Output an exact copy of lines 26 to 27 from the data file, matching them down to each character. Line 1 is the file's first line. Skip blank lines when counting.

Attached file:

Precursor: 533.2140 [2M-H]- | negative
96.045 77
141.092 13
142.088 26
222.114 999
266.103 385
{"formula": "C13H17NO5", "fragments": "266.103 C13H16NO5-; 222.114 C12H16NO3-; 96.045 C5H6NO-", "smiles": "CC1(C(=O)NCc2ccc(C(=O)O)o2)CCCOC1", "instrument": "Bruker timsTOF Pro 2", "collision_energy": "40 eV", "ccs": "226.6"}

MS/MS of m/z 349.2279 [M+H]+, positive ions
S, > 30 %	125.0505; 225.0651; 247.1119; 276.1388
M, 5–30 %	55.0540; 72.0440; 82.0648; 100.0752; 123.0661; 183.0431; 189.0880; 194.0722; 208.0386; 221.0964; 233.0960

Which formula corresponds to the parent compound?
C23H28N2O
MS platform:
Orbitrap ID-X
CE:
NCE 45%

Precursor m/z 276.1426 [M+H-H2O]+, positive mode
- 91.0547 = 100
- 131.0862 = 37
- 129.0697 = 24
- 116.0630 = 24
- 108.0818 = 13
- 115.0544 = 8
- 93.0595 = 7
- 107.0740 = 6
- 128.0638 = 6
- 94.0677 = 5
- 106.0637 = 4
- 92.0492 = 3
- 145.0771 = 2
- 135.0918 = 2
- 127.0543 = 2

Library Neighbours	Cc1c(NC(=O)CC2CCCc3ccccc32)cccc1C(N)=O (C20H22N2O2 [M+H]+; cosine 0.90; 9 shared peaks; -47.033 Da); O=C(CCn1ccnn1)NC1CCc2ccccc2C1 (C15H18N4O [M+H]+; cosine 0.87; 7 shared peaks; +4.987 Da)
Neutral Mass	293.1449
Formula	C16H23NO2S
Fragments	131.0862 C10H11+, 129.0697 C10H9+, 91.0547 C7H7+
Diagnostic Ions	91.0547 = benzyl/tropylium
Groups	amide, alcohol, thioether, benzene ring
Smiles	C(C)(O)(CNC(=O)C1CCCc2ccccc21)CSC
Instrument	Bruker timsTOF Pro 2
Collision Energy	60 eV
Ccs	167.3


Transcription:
- 128.0638 = 6
- 94.0677 = 5